Compare this to bringing children into the family of God. Just as it is important for ewes to train and lambs to learn, it is crucial we bring children up in the fear and admonition of the Lord. (Ephesians 6:4) and children must hear and learn. We teach them the goodness of the Lord, the sacrifice He made for them, and the blessing of being in the family of God. We are to train them up in the things of God, the way they should go, not the way of the world. (Proverbs 22:6)
Unfortunately, we see children through their disobedience, disrespect, and unwillingness to cooperate, determining what church, family, or society will look like . Independence is fostered in our society and certainly a spirit of entitlement runs rampant amongst all age levels. Godly training and teaching should include boundaries and discipline with consequences when children do not obey. It is ludicrous to raise children outside of the fear and admonition of the Lord yet we are doing it in America, in and out of the church. The disrespect and disobedience we witness extensively in families, churches, and society is a sure sign of disease and a leading cause of unrest in relationships. Unlike lambs who know the consequences of their unwillingness to live in the fold, children have learned there is no consequence for their unwillingness to live in the body of Christ, thus they have no fear of God or anyone in authority.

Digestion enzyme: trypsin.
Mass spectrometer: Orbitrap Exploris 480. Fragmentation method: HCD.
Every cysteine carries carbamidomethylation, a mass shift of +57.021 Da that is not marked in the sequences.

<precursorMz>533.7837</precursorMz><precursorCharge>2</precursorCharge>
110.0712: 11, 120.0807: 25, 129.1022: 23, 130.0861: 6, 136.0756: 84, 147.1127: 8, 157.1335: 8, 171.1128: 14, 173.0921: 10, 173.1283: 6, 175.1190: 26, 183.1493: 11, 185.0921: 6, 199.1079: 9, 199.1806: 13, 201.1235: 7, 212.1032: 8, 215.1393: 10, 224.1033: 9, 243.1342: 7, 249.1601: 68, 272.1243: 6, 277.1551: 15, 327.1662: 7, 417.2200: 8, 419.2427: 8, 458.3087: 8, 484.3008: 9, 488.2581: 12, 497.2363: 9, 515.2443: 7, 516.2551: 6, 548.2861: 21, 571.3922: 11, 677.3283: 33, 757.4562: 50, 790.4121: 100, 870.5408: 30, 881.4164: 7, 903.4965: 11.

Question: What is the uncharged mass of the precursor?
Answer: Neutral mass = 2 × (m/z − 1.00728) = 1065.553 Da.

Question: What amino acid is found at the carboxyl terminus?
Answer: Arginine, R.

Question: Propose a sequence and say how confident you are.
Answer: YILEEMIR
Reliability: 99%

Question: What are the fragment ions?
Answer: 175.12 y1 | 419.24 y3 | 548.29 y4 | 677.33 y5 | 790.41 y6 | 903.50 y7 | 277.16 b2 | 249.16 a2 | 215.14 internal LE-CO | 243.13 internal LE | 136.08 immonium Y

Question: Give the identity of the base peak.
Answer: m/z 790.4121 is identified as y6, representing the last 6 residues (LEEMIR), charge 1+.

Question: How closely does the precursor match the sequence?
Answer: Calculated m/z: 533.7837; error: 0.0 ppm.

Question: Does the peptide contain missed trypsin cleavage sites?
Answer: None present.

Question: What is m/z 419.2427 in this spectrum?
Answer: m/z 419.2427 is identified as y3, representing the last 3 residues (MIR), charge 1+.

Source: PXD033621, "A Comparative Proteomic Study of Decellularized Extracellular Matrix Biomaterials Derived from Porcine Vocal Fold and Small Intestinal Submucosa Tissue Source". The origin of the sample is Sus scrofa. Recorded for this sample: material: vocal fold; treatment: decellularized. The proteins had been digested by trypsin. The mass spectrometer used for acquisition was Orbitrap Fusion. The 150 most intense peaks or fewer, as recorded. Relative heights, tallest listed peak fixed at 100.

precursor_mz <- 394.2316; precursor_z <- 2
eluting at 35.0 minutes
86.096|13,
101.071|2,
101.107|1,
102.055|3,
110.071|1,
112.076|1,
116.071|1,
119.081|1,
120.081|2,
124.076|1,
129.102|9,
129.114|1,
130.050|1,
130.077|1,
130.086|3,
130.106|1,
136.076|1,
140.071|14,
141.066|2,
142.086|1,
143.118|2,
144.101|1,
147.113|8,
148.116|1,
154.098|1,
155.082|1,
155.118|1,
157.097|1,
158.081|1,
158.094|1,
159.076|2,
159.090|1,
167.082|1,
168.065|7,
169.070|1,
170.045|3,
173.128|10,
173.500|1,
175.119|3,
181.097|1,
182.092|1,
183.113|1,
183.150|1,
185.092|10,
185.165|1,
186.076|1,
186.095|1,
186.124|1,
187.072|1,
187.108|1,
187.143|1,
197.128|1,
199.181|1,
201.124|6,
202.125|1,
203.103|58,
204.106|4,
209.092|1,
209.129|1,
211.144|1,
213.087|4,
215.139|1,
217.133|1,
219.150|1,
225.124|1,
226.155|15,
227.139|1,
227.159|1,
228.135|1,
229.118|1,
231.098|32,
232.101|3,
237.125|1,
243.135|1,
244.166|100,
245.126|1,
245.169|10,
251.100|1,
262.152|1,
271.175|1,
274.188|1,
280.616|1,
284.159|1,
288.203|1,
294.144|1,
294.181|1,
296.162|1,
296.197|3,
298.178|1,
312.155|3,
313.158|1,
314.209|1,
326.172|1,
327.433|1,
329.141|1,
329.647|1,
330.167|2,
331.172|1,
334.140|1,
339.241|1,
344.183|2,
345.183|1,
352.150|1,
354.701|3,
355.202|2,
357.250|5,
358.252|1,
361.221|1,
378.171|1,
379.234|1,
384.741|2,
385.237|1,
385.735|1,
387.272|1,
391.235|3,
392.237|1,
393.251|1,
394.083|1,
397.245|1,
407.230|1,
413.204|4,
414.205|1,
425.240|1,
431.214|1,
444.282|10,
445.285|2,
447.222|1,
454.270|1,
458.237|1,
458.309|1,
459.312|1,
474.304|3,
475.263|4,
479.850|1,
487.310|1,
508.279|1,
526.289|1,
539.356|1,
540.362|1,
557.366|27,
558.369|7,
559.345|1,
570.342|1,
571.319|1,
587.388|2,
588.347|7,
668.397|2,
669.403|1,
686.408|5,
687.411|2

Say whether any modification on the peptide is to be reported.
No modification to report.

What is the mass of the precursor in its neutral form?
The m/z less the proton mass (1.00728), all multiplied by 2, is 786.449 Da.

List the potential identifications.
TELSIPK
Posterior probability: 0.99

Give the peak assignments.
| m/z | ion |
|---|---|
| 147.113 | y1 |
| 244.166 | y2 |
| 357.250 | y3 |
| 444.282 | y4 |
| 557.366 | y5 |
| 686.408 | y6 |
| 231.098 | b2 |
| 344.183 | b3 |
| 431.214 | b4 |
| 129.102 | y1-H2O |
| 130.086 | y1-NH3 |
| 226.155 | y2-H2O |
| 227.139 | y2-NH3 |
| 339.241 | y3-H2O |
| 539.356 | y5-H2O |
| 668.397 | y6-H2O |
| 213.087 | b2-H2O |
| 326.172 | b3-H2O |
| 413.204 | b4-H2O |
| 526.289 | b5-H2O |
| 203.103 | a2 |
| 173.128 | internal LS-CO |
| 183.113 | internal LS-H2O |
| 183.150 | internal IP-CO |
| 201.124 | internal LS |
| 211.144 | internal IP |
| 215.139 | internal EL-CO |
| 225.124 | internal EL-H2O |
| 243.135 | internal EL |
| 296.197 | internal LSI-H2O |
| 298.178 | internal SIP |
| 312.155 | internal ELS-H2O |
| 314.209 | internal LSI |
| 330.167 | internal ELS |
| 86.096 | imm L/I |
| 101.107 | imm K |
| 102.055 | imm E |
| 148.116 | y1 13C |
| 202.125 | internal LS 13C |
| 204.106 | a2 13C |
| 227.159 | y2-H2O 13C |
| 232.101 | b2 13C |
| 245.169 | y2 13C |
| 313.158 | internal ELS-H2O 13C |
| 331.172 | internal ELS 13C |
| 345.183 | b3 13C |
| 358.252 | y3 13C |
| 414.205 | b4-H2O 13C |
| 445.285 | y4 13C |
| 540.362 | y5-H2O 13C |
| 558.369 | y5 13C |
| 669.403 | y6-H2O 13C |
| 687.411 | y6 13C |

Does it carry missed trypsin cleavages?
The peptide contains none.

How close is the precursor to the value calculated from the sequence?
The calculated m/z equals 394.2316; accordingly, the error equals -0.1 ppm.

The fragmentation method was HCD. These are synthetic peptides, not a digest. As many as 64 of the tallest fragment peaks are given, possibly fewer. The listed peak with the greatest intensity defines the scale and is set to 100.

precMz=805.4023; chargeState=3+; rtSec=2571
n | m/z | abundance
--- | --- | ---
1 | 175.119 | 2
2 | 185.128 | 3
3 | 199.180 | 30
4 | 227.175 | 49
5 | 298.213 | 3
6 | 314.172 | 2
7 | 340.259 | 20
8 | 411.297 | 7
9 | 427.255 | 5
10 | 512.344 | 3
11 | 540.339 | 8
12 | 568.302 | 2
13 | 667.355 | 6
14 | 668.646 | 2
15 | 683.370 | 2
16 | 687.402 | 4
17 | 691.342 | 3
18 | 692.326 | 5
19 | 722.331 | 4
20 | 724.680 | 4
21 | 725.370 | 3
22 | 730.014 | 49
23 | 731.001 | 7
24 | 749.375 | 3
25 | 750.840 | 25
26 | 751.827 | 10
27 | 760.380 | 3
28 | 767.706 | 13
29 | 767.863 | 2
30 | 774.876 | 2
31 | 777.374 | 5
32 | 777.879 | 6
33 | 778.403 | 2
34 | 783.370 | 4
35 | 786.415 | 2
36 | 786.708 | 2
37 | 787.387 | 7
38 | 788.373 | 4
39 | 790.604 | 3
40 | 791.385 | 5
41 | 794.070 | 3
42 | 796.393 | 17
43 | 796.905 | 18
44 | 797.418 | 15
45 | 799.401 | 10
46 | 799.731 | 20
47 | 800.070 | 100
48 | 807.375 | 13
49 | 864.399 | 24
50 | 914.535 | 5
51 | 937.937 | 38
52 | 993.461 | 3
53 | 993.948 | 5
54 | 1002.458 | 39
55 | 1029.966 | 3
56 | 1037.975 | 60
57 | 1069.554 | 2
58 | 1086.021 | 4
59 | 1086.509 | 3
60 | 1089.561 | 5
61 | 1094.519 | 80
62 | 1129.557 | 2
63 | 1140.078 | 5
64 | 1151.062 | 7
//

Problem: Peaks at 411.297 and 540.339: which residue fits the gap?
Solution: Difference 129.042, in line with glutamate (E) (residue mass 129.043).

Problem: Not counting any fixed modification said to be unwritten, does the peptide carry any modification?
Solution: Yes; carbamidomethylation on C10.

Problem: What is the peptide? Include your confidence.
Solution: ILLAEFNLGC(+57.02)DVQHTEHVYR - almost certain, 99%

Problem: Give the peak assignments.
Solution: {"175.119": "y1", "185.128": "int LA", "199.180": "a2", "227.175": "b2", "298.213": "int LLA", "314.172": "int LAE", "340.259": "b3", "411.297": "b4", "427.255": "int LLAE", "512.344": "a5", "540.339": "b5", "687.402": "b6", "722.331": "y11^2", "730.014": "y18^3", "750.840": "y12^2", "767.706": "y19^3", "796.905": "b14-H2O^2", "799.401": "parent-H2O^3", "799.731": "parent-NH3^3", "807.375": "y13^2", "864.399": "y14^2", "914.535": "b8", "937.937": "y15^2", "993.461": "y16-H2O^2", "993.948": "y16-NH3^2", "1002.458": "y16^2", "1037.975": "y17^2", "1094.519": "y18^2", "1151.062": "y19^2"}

The Church can also apply these truths when welcoming new believers into the body. New believers are generally excited wanting to save the world. There is a high level of independence in newborn, spirit-filled Christians because they are “on fire” for God. Oftentimes, as they observe other Christians with an apparent lack of zeal, new Christians become self-reliant and conclude others have lost the fire and are determined not to let that happen to them. This attitude inhibits the smooth operation of the body of Christ. Spiritual parents must take responsibility to equip new Christians to fit in with the body and be alert to their surroundings. At the same time, we do not want to hinder or stifle the excitement of new Christians. In fact, we should fan the flame and make sure we are burning hot for God as well. However we do want them to resist independence, teaching them the things of God in cooperation with the body of Christ. If left alone to be independent, they present great danger to themselves and others. We do not desire uniformity in the body of Christ but unity is a necessity for health and reproduction.
In the sheep world healthy animals are the cornerstone of a successful sheep business. The introduction of new animals always poses the greatest risk of upsetting the health and stability of the established herd because they bring the risk of potential disease even if they appear healthy. Therefore preventative measures are taken before adding them to the flock such as questioning the former owner to determine the health and disease status of his farm. Another interesting thing shepherds do before releasing new sheep to an existing flock is isolate them for two to four weeks. This period of isolation is not punishment or judgment but is for the protection of other sheep as well as for their own welfare as it provides opportunity for the new shepherd to inspect and detect hidden disease problems, cleanse, trim their hooves, and de-worm them.